games, experiments and exercises
photo: corey fischer
Make Your Own Art!
A growing list of "recipes" from Musing on the Muse to enjoy.
These games, experiements and exercises are forms
I've learned or invented. I claim no "ownership" of them. Rather, I see
them as part of a commonly held cultural resource. Over the years,
uncountable practioners have cultivated this fertile mess by
adding, altering, transposing and elaborating its components. Many
of the underlying principles come from the work of Viola Spolin who
first used the term "theatre games" in her monumental book
for the Theatre
or in the writing work from Natalie Goldberg and Deena Metzger.
Other important contributors I've known include Nina Wise, Del
Close, Naomi Newman among others.
one word story
Sitting comfortably with a friend, spouse or date, start speaking one word at a time, in turn, letting the words form sentences and, eventually, become a story.
Often what’s needed is a very simple, “boring” word like “the” or “was” so you don’t have to be clever or inventive. Listen to what’s unfolding and supply a word that can easily keep the sentence unfolding. If your partner starts with “Once” the next word could be “upon” or “there” but probably not “elephant” or “zucchini” lovely as those words might be. Don’t anticipate or try to control how the story is going to unfold. The fun is in the surprises that happen when both players surrender to the third thing that’s unfolding between the two of you. Click here for more ways of playing creatively with others.
Do a ten minute timed writing experiment. Alternate beginning each sentence with “Once I was….” and “Now I am…” Complete each sentence as you go, writing as quickly as you can, not allowing your hand to ever stop moving on the page until the 10 minutes is up.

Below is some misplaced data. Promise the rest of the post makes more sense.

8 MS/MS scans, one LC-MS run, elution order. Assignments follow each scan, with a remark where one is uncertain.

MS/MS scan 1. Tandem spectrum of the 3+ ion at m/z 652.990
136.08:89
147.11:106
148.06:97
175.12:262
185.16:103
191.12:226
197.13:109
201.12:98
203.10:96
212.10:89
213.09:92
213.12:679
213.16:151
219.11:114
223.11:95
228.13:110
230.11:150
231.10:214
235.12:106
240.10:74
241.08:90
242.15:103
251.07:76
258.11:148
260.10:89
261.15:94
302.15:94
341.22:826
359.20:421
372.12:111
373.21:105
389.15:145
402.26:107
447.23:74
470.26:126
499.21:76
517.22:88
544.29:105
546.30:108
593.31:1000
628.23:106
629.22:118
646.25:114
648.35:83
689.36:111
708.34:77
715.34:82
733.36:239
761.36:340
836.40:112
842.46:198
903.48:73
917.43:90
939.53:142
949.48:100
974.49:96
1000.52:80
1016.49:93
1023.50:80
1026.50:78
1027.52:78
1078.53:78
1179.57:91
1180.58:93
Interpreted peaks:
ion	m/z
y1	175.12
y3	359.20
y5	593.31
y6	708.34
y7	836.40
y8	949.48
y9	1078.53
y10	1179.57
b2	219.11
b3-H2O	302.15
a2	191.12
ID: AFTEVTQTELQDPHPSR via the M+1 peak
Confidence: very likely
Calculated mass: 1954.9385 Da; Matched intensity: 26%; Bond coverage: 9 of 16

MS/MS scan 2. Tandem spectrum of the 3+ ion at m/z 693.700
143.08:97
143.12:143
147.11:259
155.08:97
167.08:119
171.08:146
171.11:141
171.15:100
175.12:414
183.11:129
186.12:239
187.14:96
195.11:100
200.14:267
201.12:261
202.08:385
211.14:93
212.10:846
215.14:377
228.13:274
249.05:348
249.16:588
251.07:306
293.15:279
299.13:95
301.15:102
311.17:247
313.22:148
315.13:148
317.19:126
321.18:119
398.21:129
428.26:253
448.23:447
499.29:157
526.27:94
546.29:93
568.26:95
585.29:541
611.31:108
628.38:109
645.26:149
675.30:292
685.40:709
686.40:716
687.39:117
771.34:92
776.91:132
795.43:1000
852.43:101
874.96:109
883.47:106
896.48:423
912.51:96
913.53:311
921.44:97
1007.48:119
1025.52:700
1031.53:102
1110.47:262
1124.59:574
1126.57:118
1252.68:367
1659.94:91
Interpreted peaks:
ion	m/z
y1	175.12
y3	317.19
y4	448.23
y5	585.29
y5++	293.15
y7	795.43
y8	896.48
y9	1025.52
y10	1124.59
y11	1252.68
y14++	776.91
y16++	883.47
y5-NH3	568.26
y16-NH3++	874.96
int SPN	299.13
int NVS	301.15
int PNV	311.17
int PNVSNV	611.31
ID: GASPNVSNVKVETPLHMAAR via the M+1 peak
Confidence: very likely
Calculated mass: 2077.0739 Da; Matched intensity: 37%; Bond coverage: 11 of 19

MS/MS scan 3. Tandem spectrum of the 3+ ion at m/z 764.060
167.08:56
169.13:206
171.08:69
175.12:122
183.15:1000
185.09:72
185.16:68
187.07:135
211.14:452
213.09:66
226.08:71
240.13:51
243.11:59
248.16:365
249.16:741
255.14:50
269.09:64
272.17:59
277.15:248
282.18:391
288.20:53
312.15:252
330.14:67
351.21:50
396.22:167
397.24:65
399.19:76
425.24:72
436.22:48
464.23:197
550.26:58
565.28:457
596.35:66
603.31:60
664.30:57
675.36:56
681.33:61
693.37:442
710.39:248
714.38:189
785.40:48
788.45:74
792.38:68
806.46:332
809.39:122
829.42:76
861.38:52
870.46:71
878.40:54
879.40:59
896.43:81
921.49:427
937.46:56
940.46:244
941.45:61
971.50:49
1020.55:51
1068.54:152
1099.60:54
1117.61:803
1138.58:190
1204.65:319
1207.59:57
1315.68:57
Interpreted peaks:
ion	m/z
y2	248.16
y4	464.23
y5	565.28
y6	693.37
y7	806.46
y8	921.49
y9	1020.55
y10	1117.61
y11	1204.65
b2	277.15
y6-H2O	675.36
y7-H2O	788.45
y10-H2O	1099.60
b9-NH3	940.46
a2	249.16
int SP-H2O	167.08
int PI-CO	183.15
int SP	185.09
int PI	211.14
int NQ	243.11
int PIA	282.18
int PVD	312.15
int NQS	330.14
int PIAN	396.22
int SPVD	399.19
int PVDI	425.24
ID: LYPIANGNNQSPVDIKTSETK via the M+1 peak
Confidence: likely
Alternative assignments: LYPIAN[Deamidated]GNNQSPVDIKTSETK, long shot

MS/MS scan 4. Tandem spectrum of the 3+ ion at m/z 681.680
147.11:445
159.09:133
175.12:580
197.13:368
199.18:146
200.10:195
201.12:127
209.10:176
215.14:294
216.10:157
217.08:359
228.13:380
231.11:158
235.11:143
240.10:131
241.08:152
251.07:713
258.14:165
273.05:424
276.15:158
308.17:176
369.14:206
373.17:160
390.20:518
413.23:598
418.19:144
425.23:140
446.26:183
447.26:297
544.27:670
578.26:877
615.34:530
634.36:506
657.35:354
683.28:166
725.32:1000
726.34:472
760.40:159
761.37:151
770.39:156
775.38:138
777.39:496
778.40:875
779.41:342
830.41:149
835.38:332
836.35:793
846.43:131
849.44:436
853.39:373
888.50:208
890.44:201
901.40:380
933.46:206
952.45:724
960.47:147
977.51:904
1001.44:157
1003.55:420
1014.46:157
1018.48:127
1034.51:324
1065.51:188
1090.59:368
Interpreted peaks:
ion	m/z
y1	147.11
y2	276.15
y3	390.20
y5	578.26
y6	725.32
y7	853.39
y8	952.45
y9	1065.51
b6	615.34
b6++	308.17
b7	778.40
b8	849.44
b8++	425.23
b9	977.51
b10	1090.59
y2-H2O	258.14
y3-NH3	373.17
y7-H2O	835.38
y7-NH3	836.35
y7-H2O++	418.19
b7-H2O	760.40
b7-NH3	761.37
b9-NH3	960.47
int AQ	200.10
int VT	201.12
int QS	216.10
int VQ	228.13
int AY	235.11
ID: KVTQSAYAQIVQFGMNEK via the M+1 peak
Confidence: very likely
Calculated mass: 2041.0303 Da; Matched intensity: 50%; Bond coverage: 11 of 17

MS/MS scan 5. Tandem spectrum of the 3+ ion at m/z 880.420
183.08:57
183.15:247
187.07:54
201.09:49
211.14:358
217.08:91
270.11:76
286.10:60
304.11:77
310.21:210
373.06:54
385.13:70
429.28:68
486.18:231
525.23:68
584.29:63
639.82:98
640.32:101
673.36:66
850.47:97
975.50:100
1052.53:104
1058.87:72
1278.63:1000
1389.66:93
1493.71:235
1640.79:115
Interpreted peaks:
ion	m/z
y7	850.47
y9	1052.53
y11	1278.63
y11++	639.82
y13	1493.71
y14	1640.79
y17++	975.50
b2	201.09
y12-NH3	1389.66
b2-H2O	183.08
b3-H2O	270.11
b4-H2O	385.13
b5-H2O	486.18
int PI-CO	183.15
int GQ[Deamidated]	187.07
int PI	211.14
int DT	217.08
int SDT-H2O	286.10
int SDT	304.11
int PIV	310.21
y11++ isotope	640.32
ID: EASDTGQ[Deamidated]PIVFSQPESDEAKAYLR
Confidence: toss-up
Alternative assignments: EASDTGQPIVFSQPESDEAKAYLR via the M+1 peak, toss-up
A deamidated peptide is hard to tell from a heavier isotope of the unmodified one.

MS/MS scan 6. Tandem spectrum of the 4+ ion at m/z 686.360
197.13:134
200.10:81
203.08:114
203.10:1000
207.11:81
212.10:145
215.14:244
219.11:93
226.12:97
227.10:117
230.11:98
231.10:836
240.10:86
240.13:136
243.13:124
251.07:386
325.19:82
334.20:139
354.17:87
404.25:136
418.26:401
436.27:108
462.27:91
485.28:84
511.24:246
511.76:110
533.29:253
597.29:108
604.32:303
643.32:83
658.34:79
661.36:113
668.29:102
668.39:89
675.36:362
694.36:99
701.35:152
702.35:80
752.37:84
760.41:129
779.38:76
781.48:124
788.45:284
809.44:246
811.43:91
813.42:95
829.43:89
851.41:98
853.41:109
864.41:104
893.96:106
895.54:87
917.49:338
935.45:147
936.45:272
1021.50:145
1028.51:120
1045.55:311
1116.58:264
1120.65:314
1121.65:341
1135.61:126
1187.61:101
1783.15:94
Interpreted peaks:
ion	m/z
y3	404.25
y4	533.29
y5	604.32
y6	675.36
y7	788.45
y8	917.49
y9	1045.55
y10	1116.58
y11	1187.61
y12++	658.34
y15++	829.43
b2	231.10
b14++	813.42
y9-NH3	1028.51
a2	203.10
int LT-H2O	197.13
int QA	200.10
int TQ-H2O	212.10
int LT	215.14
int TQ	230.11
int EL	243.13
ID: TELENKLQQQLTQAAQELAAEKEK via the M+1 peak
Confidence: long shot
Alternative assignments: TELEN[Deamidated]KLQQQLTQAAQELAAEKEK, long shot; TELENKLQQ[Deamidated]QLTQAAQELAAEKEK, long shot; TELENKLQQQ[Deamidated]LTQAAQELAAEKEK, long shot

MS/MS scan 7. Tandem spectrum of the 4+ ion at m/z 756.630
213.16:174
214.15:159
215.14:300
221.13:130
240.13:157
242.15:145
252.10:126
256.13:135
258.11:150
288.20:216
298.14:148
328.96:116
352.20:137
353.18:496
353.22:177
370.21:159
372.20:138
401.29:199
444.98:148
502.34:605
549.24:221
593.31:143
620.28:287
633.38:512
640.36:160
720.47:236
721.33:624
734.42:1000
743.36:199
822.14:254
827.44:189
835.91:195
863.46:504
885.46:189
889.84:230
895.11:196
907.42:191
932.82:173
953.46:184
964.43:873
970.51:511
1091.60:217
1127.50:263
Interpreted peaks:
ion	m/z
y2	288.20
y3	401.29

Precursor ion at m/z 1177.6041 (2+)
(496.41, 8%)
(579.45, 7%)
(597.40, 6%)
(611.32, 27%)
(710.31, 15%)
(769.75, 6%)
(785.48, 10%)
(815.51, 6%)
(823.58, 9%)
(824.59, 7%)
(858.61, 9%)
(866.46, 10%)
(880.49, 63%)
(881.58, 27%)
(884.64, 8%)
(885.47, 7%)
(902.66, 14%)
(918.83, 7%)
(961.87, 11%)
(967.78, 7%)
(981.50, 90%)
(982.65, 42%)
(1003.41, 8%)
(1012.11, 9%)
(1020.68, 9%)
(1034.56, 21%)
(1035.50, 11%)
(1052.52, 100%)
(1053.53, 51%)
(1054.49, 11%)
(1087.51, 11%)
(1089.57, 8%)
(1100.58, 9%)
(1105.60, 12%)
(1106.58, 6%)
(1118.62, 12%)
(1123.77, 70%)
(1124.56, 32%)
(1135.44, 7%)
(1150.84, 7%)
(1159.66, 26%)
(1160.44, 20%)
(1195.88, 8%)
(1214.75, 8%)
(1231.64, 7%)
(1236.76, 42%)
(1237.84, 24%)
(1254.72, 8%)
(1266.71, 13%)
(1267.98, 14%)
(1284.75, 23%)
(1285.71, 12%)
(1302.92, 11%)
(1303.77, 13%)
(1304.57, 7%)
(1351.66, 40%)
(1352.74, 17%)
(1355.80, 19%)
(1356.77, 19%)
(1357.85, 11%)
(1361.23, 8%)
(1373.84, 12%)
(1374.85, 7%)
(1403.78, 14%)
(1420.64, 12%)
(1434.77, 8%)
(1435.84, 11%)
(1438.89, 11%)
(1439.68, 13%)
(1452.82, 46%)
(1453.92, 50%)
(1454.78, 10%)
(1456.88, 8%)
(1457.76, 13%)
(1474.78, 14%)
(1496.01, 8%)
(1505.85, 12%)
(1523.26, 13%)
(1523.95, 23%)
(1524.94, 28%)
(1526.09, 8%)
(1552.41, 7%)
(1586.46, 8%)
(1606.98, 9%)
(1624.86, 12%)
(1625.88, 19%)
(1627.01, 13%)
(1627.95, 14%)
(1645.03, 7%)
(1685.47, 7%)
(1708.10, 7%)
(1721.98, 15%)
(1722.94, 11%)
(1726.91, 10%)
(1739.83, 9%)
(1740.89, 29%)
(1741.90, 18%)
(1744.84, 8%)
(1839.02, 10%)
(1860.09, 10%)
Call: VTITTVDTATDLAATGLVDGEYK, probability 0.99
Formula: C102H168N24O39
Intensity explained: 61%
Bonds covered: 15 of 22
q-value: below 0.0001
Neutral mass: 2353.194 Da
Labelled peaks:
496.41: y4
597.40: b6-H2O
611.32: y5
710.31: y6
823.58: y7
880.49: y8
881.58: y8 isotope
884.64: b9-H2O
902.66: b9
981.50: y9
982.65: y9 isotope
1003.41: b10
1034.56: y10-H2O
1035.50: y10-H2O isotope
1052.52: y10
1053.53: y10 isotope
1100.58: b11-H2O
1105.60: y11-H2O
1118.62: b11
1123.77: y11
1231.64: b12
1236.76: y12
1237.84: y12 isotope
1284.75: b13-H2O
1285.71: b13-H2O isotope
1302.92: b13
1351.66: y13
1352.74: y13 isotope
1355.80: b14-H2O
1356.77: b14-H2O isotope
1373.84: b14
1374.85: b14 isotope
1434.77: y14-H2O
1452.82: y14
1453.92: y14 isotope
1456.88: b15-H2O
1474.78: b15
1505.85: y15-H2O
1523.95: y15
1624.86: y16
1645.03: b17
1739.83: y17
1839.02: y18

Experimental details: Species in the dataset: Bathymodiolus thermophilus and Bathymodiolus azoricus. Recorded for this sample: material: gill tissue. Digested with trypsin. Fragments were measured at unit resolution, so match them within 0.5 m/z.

Let go of any need to “make sense.” When I tried the exercise just now, some of the paired sentences that came up were complete surprises like:
“…Once I was hungry all day / Now I feed wolves… Once I barked in confusion, circling the city / Now I know how to breathe…” 1
Sit down some place comfortable. Take your shoes off. Close your eyes and take a few deep breaths. Without making any effort, allow an image to bubble up into your awareness of some “artist” – singer, composer, writer, painter, dancer, actor or a teacher in any creative area. It might be a “great” artist or an “unknown,“ someone from the past or present, living or dead. If a number of figures arise, just pick one, it doesn’t matter which.
When you're ready, open your eyes and write, non-stop for 10 minutes, a letter to the person who came to mind while you had your eyes closed. Tell them what their work or their life has done for/to you, how it affected you, your work, your beliefs, your goals and/or anything thing else you want them to know.
If writing the letter energizes you, try writing, in the voice of this person, a response to the first letter.
At different times in my life, I’ve carried on dialogues in the form of correspondence with historical or imaginary figures over a period of months. It's a process I first learned from writer and teacher Deena Metzger
click here if you'd like to find out more about working with corey
are some books that I find helpful and inspiring
Nina Wise's unique guidebook is
full of delightful enticements to live artfully and bring play into all your relationships, drawn from Nina's years as a boundary-breaking improviser, performance artist and teacher of art and Dharma.
Natalie Goldberg's classic guide to the original "timed writing" practice, the inspiration behind many of the exercises I pass along.
It was in one of Deena Metzger's workshops sometime in the seventies that I first started writing with any understanding of why and what I was doing. She's a visionary and someone we are lucky to have on the planet right now. Her book on writing (above) is one of her many genre-busting works that I recommend to anyone interested in creativity in all its permutations.
click on the book to purchase or on Deena's photo to go to her site.
photo by ayelet berman cohen